Scientists studied the interactions of the oil-degrading bacterium Alcanivorax borkumensis with oil across oil-water interfaces that had varying amounts of different surfactants.
They found that not all surfactants aid the bacteria’s natural oil degradation processes. The surfactant Tween 20 worked synergistically with the bacteria and increased the available oil interface, allowing for more bacterial growth and oil degradation. Other surfactants inhibited the bacteria’s adherence to oil, limiting its biodegradation capacity. They published their findings in Langmuir: Interaction of Alcanivorax borkumensis with a surfactant decorated oil–water interface.
Dispersants are used to break up oil into discrete droplets and increase the available surface area for bacteria adhesion, which is a vital process in biodegradation. A. borkumensis live on surface waters in the vicinity of oil rigs and natural oil seeps. Its population grows in response to oil influxes such as happened during the Deepwater Horizon spill. Scientists from Brown University and the University of Rhode Island conducted this study to help fill a research gap about dispersant effects on the bacteria community. The team recorded changes in this bacteria’s growth rate, lag time, and number density at the oil-water interface containing low to high levels of these surfactants: CTAB (cetylytrimethylammonium bromide), lecithin (L-α-phosphatidylcholine), SDS (sodium dodecyl sulfate), AOT (dioctyl sulfosuccinate sodium salt), and Tween 20. They used Corexit EC9500A at the “recommended” 1:20 volume ratio in the oil.
Researchers observed that low levels of negatively charged (anionic) surfactants repelled A. borkumensis from the oil-water interface. However, when low levels of the neutrally charged (nonionic) surfactant Tween 20 were used, the lag time for bacterial growth decreased by half and their growth rate nearly doubled compared to the control case with no surfactant. The growth rates of A. borkumensis in the presence of Corexit EC9500A was no different than the control. The researchers also found that stable emulsions of Tween 20 and oil were formed at higher concentrations of Tween 20, increasing the available area for bacteria attachment. Bacteria growth was initially slow at these higher concentrations but, after presumably producing biosurfactant of their own, the bacteria were able to degrade oil at a faster rate than they did at lower Tween 20 levels.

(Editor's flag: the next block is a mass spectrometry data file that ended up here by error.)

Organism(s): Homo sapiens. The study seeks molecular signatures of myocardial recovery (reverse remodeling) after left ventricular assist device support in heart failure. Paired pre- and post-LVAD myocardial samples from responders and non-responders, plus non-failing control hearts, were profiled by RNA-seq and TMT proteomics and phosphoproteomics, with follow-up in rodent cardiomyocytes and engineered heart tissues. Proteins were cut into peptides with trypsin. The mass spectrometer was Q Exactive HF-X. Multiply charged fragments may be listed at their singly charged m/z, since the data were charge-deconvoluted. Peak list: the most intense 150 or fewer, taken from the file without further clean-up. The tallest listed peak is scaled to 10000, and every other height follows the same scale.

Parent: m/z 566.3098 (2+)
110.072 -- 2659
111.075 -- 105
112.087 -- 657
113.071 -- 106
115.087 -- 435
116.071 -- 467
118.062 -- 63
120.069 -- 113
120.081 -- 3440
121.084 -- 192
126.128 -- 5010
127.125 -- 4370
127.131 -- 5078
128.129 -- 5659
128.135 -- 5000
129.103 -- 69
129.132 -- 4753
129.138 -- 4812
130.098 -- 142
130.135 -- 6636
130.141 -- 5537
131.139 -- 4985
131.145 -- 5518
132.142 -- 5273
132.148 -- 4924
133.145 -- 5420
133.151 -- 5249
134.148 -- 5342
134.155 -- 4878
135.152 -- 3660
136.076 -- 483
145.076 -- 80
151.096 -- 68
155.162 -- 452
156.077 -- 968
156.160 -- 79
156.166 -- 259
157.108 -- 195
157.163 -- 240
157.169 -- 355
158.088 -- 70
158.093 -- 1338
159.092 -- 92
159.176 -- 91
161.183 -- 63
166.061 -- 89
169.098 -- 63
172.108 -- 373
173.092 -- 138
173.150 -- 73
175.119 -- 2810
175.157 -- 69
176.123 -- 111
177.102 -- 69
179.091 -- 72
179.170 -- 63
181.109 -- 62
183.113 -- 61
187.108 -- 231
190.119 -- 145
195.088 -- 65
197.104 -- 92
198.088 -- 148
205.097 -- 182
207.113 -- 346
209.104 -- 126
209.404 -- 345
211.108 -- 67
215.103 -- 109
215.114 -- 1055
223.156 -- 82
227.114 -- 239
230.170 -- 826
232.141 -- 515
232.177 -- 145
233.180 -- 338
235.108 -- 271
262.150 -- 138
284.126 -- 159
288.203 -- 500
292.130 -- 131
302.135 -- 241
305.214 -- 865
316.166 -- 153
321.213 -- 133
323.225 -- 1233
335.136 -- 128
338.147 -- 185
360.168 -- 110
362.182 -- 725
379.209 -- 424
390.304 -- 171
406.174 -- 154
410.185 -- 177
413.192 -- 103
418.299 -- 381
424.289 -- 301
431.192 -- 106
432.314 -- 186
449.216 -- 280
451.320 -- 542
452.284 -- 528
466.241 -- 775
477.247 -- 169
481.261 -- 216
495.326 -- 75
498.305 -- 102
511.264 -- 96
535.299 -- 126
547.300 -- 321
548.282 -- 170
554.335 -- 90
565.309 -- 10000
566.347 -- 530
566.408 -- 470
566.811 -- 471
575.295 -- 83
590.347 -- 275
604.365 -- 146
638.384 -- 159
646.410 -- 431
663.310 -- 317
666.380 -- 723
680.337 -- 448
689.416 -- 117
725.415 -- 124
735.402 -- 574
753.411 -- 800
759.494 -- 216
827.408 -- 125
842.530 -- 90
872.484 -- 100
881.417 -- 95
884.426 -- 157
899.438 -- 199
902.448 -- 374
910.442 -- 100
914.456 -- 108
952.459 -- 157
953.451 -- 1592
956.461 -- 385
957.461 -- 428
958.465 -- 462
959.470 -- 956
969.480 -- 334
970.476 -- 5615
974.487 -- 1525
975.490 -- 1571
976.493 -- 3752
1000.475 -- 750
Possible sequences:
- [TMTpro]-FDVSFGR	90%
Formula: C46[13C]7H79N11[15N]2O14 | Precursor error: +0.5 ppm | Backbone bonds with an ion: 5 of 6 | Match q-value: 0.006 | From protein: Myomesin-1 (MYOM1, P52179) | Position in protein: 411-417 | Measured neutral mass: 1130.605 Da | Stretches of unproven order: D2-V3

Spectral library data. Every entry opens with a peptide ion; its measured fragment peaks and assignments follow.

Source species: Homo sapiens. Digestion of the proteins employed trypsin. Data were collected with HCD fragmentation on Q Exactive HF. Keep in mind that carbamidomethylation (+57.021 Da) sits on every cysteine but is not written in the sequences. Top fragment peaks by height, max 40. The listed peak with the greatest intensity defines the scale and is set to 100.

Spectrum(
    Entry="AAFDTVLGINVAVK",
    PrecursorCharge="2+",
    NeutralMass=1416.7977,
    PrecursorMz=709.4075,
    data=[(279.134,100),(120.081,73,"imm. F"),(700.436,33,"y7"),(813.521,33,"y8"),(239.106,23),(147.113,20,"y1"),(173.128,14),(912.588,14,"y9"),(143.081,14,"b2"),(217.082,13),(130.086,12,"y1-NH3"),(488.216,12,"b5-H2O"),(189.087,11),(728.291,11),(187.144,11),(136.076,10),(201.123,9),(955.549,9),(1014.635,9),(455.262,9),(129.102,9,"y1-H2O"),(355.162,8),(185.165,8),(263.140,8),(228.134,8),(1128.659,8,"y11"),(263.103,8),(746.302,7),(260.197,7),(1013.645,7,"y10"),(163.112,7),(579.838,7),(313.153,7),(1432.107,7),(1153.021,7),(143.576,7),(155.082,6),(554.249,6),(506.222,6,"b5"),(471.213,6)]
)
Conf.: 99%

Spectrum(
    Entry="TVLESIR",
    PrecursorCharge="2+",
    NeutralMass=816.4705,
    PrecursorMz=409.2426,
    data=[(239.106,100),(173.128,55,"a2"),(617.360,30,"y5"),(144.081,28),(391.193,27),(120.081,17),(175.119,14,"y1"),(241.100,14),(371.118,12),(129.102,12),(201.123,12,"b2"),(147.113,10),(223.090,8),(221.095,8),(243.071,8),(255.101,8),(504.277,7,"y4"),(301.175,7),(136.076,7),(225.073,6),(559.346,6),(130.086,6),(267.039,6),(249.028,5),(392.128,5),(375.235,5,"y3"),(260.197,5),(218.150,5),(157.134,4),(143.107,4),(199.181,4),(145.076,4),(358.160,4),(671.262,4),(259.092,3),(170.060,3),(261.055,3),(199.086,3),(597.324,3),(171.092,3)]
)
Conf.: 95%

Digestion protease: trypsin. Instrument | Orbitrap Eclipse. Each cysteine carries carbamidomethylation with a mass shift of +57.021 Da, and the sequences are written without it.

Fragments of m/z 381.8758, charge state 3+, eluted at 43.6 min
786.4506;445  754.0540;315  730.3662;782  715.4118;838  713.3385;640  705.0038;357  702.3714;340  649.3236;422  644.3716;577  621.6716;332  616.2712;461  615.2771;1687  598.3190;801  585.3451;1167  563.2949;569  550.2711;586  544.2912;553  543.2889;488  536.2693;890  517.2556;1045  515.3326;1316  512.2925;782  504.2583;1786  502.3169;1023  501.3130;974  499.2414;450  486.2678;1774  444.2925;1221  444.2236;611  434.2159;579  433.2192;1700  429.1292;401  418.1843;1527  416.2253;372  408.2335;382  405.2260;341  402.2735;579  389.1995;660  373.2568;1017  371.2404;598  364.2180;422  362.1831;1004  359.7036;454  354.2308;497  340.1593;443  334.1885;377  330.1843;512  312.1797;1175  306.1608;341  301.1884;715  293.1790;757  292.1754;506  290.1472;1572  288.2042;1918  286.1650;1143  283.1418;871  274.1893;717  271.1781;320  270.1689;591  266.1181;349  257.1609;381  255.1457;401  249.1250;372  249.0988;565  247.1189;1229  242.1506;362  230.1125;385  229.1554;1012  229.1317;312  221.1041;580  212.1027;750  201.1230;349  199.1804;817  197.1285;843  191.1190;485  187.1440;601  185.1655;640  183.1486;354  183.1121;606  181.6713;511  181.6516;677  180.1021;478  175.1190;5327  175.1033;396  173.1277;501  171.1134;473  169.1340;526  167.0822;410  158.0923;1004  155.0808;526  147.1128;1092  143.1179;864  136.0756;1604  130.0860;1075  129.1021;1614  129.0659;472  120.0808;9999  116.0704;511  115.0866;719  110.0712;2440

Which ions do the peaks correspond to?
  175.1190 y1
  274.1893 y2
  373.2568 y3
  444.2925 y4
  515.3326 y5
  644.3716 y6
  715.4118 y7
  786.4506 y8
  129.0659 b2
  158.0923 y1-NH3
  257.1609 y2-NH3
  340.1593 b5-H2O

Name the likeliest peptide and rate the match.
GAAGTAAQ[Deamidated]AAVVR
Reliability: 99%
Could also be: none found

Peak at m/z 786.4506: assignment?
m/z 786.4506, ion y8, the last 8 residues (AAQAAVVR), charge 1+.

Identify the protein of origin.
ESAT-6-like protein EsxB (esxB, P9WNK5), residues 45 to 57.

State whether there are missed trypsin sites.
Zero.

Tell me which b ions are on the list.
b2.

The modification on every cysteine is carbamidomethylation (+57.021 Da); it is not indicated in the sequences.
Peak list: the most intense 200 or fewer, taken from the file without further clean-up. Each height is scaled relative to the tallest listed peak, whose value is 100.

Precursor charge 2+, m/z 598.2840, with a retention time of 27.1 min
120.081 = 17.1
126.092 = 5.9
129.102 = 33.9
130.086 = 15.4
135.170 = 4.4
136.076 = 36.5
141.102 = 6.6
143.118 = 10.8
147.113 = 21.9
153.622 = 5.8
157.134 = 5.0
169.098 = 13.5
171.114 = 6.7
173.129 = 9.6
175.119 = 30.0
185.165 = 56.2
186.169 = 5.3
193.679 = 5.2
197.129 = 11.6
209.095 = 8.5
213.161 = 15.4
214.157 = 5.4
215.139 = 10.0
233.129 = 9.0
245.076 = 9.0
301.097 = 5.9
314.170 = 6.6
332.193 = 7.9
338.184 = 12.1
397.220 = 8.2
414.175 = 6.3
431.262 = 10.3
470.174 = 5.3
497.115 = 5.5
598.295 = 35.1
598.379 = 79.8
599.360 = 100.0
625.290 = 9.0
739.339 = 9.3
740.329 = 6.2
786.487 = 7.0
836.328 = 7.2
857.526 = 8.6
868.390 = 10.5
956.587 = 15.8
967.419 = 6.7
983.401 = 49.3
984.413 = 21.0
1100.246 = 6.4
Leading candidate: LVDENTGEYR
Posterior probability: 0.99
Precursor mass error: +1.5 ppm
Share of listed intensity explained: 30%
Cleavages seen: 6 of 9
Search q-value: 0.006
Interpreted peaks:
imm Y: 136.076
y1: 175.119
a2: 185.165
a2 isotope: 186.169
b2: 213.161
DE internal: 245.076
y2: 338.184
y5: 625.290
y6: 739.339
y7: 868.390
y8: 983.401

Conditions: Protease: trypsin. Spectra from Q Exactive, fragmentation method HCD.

The team recommended further investigation into the use of different surfactants such as Tween 20 to treat future oil spills.
This research was made possible in part by a grant from the Gulf of Mexico Research Initiative (GoMRI) to the University of Rhode Island, Brown University and University of Florida for their project Multifunctional Colloidal Particles as Dispersants for Maximizing Biodegradation of Crude Oil.
The Gulf of Mexico Research Initiative (GoMRI) is a 10-year independent research program established to study the effect, and the potential associated impact, of hydrocarbon releases on the environment and public health, as well as to develop improved spill mitigation, oil detection, characterization and remediation technologies. An independent and academic 20-member Research Board makes the funding and research direction decisions to ensure the intellectual quality, effectiveness and academic independence of the GoMRI research. All research data, findings and publications will be made publicly available. The program was established through a $500 million financial commitment from BP. For more information, visit http://gulfresearchinitiative.org/.